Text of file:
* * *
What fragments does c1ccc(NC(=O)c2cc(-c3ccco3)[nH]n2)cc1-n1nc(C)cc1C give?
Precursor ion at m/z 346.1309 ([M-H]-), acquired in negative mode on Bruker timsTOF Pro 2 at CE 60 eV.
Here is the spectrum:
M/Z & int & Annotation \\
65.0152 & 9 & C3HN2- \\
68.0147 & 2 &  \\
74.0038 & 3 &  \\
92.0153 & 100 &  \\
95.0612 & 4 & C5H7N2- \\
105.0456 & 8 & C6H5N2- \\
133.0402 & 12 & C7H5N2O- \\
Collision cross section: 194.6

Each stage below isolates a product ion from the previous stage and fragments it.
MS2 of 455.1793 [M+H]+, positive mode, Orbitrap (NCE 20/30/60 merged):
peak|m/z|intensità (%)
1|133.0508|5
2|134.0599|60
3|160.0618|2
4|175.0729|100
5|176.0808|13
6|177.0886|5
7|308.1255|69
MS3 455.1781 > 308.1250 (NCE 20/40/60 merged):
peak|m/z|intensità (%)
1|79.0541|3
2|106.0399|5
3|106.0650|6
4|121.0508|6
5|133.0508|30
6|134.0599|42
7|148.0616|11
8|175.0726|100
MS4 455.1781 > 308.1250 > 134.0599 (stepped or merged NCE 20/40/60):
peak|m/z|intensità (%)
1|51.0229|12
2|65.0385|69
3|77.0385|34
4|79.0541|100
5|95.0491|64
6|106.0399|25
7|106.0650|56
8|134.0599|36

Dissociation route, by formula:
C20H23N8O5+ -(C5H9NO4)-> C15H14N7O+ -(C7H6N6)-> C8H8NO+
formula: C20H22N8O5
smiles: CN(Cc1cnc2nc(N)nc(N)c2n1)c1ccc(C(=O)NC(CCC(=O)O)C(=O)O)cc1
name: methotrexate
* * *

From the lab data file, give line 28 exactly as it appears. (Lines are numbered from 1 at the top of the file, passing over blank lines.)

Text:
4|121.0508|6